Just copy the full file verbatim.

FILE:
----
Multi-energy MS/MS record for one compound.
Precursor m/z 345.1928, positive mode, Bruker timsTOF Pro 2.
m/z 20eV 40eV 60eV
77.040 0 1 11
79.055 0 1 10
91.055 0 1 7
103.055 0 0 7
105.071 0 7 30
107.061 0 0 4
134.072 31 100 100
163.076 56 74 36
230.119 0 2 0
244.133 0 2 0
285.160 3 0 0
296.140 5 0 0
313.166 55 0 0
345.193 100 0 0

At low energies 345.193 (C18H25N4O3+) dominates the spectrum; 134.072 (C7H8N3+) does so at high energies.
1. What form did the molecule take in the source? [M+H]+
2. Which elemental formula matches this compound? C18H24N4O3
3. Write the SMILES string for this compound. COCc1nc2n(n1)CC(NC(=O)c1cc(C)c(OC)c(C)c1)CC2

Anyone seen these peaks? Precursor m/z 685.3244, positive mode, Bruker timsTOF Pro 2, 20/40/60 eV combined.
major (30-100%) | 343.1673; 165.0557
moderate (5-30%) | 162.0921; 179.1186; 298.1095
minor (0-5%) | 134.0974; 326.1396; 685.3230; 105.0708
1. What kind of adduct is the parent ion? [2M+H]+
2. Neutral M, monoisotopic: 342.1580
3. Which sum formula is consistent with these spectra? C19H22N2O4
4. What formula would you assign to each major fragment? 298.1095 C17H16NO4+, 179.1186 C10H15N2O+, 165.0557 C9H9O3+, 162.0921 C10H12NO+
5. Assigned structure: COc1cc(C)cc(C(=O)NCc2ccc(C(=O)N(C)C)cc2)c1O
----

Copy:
Multi-energy MS/MS record for one compound.
Precursor m/z 345.1928, positive mode, Bruker timsTOF Pro 2.
m/z 20eV 40eV 60eV
77.040 0 1 11
79.055 0 1 10
91.055 0 1 7
103.055 0 0 7
105.071 0 7 30
107.061 0 0 4
134.072 31 100 100
163.076 56 74 36
230.119 0 2 0
244.133 0 2 0
285.160 3 0 0
296.140 5 0 0
313.166 55 0 0
345.193 100 0 0

At low energies 345.193 (C18H25N4O3+) dominates the spectrum; 134.072 (C7H8N3+) does so at high energies.
1. What form did the molecule take in the source? [M+H]+
2. Which elemental formula matches this compound? C18H24N4O3
3. Write the SMILES string for this compound. COCc1nc2n(n1)CC(NC(=O)c1cc(C)c(OC)c(C)c1)CC2

Anyone seen these peaks? Precursor m/z 685.3244, positive mode, Bruker timsTOF Pro 2, 20/40/60 eV combined.
major (30-100%) | 343.1673; 165.0557
moderate (5-30%) | 162.0921; 179.1186; 298.1095
minor (0-5%) | 134.0974; 326.1396; 685.3230; 105.0708
1. What kind of adduct is the parent ion? [2M+H]+
2. Neutral M, monoisotopic: 342.1580
3. Which sum formula is consistent with these spectra? C19H22N2O4
4. What formula would you assign to each major fragment? 298.1095 C17H16NO4+, 179.1186 C10H15N2O+, 165.0557 C9H9O3+, 162.0921 C10H12NO+
5. Assigned structure: COc1cc(C)cc(C(=O)NCc2ccc(C(=O)N(C)C)cc2)c1O